Shemshaad playground


Braim walkway park, near the former public relations office / Photo by Shahrzad Irani 2001/ Iranian.com

The Iranian

 

My mother’s family are from Abadan. I was born there but never technically lived there. But since we lived in the south, we used to go there once or twice a month to visit my grandparents.

I was never short of cousin playmates, as my aunts lived in and around Abadan. I was quite young when the war with Iraq began in 1980 so my memories are in the form of short clips rather than lengthy moving images.

I remember shemshaad fences lining the whole length of narrow streets in Beraim. The first of five houses was my Mambozorg’s house. Mambozorg’s house was like a guesthouse. The rectangular living room was filled with mattresses every afternoon and every night.

There was a low-level air conditioner at one end of the wall. Abadan was so hot that all of us wanted to take the mattress next to it. There were arguments (and a lot of cheating) involved. If you went to the toilet after you had conquered the spot, you would lose it. It was as simple as that.

I remember shemshaad leaves tasted so bitter that they would even leave a strong smell on your fingers. The most popular game we played was malakh giri (catching grasshoppers).The skin under their wings came in all colours. My biggest achievement was personally catching a pink grasshopper. I kid you not, pink grasshoppers did exist. Only in Abadan.

The kids were split into age groups. I hung out with my cousin Irene who is a little younger than me. My older sister hung out with 3 cousins her own age and the 2 younger boys hung out together. The eldest boy hung out with my youngest uncle. At the time we were only 9 grandchildren. (There are now 20 of us, and 7 great grandchildren –maashaallaa!)

Irene and I used empty Cerelac or Nido dried milk tins to imprison our
malakh. They would suffocate and the stench was foul. Now I wish we had set them free — too late!

The older kids had another technique — they would keep their captured
malakh in a plastic bag with breathing holes. Then every afternoon at 3, they would choose one and chop its head off! It reminds me of a particular
Beavis & Butt-head scene, when they used a chain saw to chop off a grasshopper’s head!

I remember the toy shop, not too far from Mambozorg’s house. I once bought a little toy fan (pankeh) which was a novelty at the time. I can’t remember which cousin took it and ruined it.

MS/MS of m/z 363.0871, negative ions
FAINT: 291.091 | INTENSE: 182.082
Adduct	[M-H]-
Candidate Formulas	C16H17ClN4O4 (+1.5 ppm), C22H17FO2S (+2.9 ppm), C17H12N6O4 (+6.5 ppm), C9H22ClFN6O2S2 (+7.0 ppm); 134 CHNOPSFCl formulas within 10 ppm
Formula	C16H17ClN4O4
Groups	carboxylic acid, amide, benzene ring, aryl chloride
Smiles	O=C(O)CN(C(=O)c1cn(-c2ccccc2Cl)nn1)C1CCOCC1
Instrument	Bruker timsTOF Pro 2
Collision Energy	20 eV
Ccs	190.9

I remember Mambozorg was so patient – god bless her soul – but even she would have to tell us off as we finished all her cheese. Every two minutes, someone was in the fridge taking a big piece of Feta with bare hands.

There is one bizarre memory which is as vivid as a video clip. I must have been about 3, when my sister, my cousin Amin and I were sent to a store close to Mambozorg’s house to buy everyone
bastani livaani (ice cream cups).

As soon as we walked out of the store, there were about 7 little
bacheh araba (Arab kids) waiting for us! God knows where they had come from but they started bullying us and I burst into tears. We had to cross the main avenue to get to the shemshaad lane lining Mambozorg’s house. I cried so loud that a street vendor stopped us and asked what was wrong. This gave
bacheh araba an opportunity to cross the road ahead of us. As soon as we got to the lane, they pushed Amin into the shemshaad.

I thought they were fighting for the ice cream, since he was carrying the bag. I cried so much that one of the smallest kids said to his fellow gang, ”
Aghaa – een bechast, gonaah daareh. Bezaarim bereh.” (Hey! This one’s just a poor little kid. Let’s let her go.) So they let my sister and I go along with the bag of ice cream. I’ll never forget the sympathetic tone of his voice.

We ran back to Mambozorg’s house and immediately after that my memory is blank as to what happened. Next thing I remember, Amin was sitting on the sofa and everyone was asking him, “Who were they? Tell us and we’ll go to the
kalaantari (police) right now.” Amin didn’t say anything; he just shook his head, looked down and a single teardrop fell from his eye. The rest of my memory is blank.

I had a chance to visit Abadan for about half an hour on my way to Amin’s wedding in 1993, five years after the war ended. We tried very hard to find Mambozorg’s house, but we weren’t sure. The shemshaad had been replaced with a long brick wall. We left without getting out of the car. As we drove off, my sister managed to see the 5 rooftops lined along the lane. She shouted, “That’s it! That must have been Mambozorg’s house.”

Alas, circumstance didn’t give us a chance to go back. It is still on my agenda though. One of these days, I will go back to find my shemshaad playground.


Originally published at Iranian.com